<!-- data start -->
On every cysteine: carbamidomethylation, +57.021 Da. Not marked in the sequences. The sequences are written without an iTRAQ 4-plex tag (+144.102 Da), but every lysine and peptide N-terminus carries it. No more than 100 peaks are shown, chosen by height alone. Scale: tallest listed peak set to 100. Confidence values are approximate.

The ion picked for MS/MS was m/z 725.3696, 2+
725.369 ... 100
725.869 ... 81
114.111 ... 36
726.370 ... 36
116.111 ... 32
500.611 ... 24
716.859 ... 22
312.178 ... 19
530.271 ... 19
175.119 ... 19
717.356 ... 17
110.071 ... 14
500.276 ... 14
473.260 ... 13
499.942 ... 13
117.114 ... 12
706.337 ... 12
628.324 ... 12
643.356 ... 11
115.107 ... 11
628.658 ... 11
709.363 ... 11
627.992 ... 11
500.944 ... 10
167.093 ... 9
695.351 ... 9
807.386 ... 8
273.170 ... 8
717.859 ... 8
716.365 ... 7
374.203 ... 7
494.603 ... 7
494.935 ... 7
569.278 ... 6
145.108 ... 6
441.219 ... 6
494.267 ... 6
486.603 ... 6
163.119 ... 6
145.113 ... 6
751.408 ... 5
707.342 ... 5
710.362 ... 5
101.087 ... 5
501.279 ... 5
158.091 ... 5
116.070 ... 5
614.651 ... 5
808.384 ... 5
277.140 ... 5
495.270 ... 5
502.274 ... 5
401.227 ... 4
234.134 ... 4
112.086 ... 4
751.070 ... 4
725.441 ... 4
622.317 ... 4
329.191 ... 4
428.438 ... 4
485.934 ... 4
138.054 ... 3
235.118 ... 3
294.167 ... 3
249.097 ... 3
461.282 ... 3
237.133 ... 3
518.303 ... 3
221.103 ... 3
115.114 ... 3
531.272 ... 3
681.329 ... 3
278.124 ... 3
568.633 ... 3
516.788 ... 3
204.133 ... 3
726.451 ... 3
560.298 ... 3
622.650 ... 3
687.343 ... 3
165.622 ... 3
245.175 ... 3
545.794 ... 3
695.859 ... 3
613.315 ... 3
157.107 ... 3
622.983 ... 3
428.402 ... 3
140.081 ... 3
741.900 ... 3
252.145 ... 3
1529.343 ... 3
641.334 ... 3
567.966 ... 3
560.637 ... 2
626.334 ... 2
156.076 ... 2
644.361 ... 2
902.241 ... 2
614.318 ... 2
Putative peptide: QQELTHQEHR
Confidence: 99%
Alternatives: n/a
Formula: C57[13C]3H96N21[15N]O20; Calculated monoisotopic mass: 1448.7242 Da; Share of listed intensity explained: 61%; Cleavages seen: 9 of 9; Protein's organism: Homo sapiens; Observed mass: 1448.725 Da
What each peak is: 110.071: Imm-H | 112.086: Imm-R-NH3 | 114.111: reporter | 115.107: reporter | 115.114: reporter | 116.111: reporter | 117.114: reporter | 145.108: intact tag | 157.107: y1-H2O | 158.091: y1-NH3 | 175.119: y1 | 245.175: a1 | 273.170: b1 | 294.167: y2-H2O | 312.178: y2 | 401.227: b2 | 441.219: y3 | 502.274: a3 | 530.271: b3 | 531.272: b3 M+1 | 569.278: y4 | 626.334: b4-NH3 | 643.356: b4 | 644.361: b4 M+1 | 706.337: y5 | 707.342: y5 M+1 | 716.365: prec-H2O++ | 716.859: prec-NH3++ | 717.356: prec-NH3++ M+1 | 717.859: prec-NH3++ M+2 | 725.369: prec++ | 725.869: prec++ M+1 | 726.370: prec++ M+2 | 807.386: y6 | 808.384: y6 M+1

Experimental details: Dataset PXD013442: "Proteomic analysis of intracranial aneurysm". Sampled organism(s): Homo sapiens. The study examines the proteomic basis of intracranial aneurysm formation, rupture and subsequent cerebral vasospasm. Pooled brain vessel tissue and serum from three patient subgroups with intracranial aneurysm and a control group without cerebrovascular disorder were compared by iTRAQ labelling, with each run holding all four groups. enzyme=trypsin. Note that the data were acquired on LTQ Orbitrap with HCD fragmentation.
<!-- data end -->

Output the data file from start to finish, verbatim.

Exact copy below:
On every cysteine: carbamidomethylation, +57.021 Da. Not marked in the sequences. The sequences are written without an iTRAQ 4-plex tag (+144.102 Da), but every lysine and peptide N-terminus carries it. No more than 100 peaks are shown, chosen by height alone. Scale: tallest listed peak set to 100. Confidence values are approximate.

The ion picked for MS/MS was m/z 725.3696, 2+
725.369 ... 100
725.869 ... 81
114.111 ... 36
726.370 ... 36
116.111 ... 32
500.611 ... 24
716.859 ... 22
312.178 ... 19
530.271 ... 19
175.119 ... 19
717.356 ... 17
110.071 ... 14
500.276 ... 14
473.260 ... 13
499.942 ... 13
117.114 ... 12
706.337 ... 12
628.324 ... 12
643.356 ... 11
115.107 ... 11
628.658 ... 11
709.363 ... 11
627.992 ... 11
500.944 ... 10
167.093 ... 9
695.351 ... 9
807.386 ... 8
273.170 ... 8
717.859 ... 8
716.365 ... 7
374.203 ... 7
494.603 ... 7
494.935 ... 7
569.278 ... 6
145.108 ... 6
441.219 ... 6
494.267 ... 6
486.603 ... 6
163.119 ... 6
145.113 ... 6
751.408 ... 5
707.342 ... 5
710.362 ... 5
101.087 ... 5
501.279 ... 5
158.091 ... 5
116.070 ... 5
614.651 ... 5
808.384 ... 5
277.140 ... 5
495.270 ... 5
502.274 ... 5
401.227 ... 4
234.134 ... 4
112.086 ... 4
751.070 ... 4
725.441 ... 4
622.317 ... 4
329.191 ... 4
428.438 ... 4
485.934 ... 4
138.054 ... 3
235.118 ... 3
294.167 ... 3
249.097 ... 3
461.282 ... 3
237.133 ... 3
518.303 ... 3
221.103 ... 3
115.114 ... 3
531.272 ... 3
681.329 ... 3
278.124 ... 3
568.633 ... 3
516.788 ... 3
204.133 ... 3
726.451 ... 3
560.298 ... 3
622.650 ... 3
687.343 ... 3
165.622 ... 3
245.175 ... 3
545.794 ... 3
695.859 ... 3
613.315 ... 3
157.107 ... 3
622.983 ... 3
428.402 ... 3
140.081 ... 3
741.900 ... 3
252.145 ... 3
1529.343 ... 3
641.334 ... 3
567.966 ... 3
560.637 ... 2
626.334 ... 2
156.076 ... 2
644.361 ... 2
902.241 ... 2
614.318 ... 2
Putative peptide: QQELTHQEHR
Confidence: 99%
Alternatives: n/a
Formula: C57[13C]3H96N21[15N]O20; Calculated monoisotopic mass: 1448.7242 Da; Share of listed intensity explained: 61%; Cleavages seen: 9 of 9; Protein's organism: Homo sapiens; Observed mass: 1448.725 Da
What each peak is: 110.071: Imm-H | 112.086: Imm-R-NH3 | 114.111: reporter | 115.107: reporter | 115.114: reporter | 116.111: reporter | 117.114: reporter | 145.108: intact tag | 157.107: y1-H2O | 158.091: y1-NH3 | 175.119: y1 | 245.175: a1 | 273.170: b1 | 294.167: y2-H2O | 312.178: y2 | 401.227: b2 | 441.219: y3 | 502.274: a3 | 530.271: b3 | 531.272: b3 M+1 | 569.278: y4 | 626.334: b4-NH3 | 643.356: b4 | 644.361: b4 M+1 | 706.337: y5 | 707.342: y5 M+1 | 716.365: prec-H2O++ | 716.859: prec-NH3++ | 717.356: prec-NH3++ M+1 | 717.859: prec-NH3++ M+2 | 725.369: prec++ | 725.869: prec++ M+1 | 726.370: prec++ M+2 | 807.386: y6 | 808.384: y6 M+1

Experimental details: Dataset PXD013442: "Proteomic analysis of intracranial aneurysm". Sampled organism(s): Homo sapiens. The study examines the proteomic basis of intracranial aneurysm formation, rupture and subsequent cerebral vasospasm. Pooled brain vessel tissue and serum from three patient subgroups with intracranial aneurysm and a control group without cerebrovascular disorder were compared by iTRAQ labelling, with each run holding all four groups. enzyme=trypsin. Note that the data were acquired on LTQ Orbitrap with HCD fragmentation.